In a Decision34 dated July 31, 2017, the CA affirmed the conviction of Bernardo, Flores, Time, Pacpaco, Cortez, Cabesa, and Galamay but modified the amounts of damages awarded, as follows: (a) in Criminal Case No. 115554-H for Kidnapping for Ransom with Homicide, to jointly and severally pay the heirs of Dr. Andres, Sr. the amounts of P100,000.00 as civil indemnity, P100,000.00 as moral damages, Pl00,000.00 as exemplary damages, and P117,455.00 as actual damages, and; (b) in Criminal Case No. 115555-H for Murder, to pay the heirs of Major Arcega the amounts of P100,000.00 as civil indemnity, P100,000.00 as moral damages, P100,000.00 as exemplary damages, and P50,000.00 as temperate damages.34
Echoing the RTC’s findings, the CA found the presence of all the elements of the crimes charged, further noting the lack of ill motive on the part of the prosecution witnesses to falsely implicate the accused. Moreover, it ruled that Antonio’s extrajudicial confession was voluntarily made with the assistance of an independent counsel, which was supported by the withdrawal of his appeal. The CA added that the identification ofGalamay by Dr. Andres, Jr. had been duly established, having known her personally through several real estate dealings. On the other hand, the bare denials of the accused cannot prevail over the positive and straightforward testimonies of the prosecution witnesses pointing to them as the perpetrators of the crimes.36
Only accused-appellants Bernardo, Flores, Cortez, and Galamay filed a notice of appeal37 before the Court.
The Issue Before the Court
The issue for the Court’s resolution is whether or not the CA erred in affirming accused-appellants’ conviction for the crimes charged.
The Court’s Ruling
At the outset, it is well to note that during the pendency of this appeal, the Court received a letter38 dated May 8, 2019 from the Bureau of Corrections stating that one of the accused-appellants, Cortez, had already died on May 17, 2016, as evidenced by copies of his Death Report39 and Certificate of Death.40 In light of Cortez’ supervening death, the Court is constrained to dismiss the instant criminal actions against him inasmuch as he can no longer stand as an accused herein. In the same vein, the civil action impliedly instituted for the recovery of the civil liability ex delicto is likewise ipso facto dismissed, grounded as it is on the criminal action. However, it is well to clarify that Cortez’ civil liability, if any, in connection with his acts against the victims, may be based on sources other than delicts; in which case, the victims’ heirs may file separate civil actions against Cortez’ estate, as may be warranted by law and procedural rules.41 As such, the instant criminal cases must be declared closed and terminated as to Cortez in view of his supervening death.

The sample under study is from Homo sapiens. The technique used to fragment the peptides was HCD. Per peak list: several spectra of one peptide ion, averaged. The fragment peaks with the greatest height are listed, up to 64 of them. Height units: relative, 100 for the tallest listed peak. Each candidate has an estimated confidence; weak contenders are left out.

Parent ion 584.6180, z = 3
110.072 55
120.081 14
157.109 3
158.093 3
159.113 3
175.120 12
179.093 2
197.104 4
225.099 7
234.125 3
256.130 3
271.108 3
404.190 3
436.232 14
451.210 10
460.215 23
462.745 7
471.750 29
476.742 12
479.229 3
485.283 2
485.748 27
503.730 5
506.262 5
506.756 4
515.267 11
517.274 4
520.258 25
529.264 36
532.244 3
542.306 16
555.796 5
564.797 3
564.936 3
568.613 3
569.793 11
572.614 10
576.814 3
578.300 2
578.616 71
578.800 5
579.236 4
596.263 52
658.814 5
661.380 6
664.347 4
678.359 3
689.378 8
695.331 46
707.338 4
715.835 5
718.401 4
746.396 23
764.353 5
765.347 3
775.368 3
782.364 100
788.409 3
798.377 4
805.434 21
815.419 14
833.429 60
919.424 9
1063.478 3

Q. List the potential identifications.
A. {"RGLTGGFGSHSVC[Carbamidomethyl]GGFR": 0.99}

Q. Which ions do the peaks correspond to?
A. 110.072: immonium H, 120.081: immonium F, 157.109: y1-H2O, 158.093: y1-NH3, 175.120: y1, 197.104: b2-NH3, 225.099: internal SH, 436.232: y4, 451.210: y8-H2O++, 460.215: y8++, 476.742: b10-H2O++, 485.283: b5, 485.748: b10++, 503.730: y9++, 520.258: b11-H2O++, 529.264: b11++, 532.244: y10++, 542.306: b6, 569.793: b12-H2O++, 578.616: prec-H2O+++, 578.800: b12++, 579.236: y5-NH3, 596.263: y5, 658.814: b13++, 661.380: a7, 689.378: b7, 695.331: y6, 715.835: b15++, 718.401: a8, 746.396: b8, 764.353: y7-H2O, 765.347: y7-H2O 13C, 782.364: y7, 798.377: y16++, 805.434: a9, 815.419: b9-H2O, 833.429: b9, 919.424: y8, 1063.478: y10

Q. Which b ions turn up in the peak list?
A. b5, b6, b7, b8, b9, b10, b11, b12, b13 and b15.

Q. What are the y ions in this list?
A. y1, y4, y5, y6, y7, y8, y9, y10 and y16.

It is well-settled that in criminal cases, an appeal throws the entire case wide open for review and the reviewing tribunal can correct errors, though unassigned in the appealed judgment, or even reverse the trial court’s decision based on grounds other than those that the parties raised as errors. The appeal confers the appellate court full jurisdiction over the case and renders such court competent to examine records, revise the judgment appealed from, increase the penalty, and cite the proper provision of the penal law.42
Guided by the foregoing considerations, and as will be explained hereunder, the Court: (a) affirms accused-appellants’ and their co-accused’s conviction for Kidnapping for Ransom with Homicide of Dr. Andres, Sr.; and(b) acquits accused-appellants and their co-accused, except for Antonio, for the Murder of Major Arcega.
Accused-appellants are guilty
of the special complex crime of
Kidnapping for Ransom with
The elements of kidnapping for Ransom under Article 267 of the RPC, as amended, are as follows: (a) intent on the part of the accused to deprive the victim of his/her liberty; (b) actual deprivation of the victim of his/her liberty; and (c) motive of the accused, which is extorting ransom for the release of the victim. In the special complex crime of Kidnapping for Ransom with Homicide, the person kidnapped is killed in the course of the detention, regardless of whether the killing was purposely sought or was merely an afterthought.43
As correctly ruled by the courts a quo, the prosecution had established the existence of the aforementioned elements. Anent the first and second elements, accused-appellants and their co-accused intended and later on, were able to actually deprive Dr. Andres, Sr. of his liberty when the latter went missing after meeting a group of people in Sta. Lucia Mall on July 2, 1998.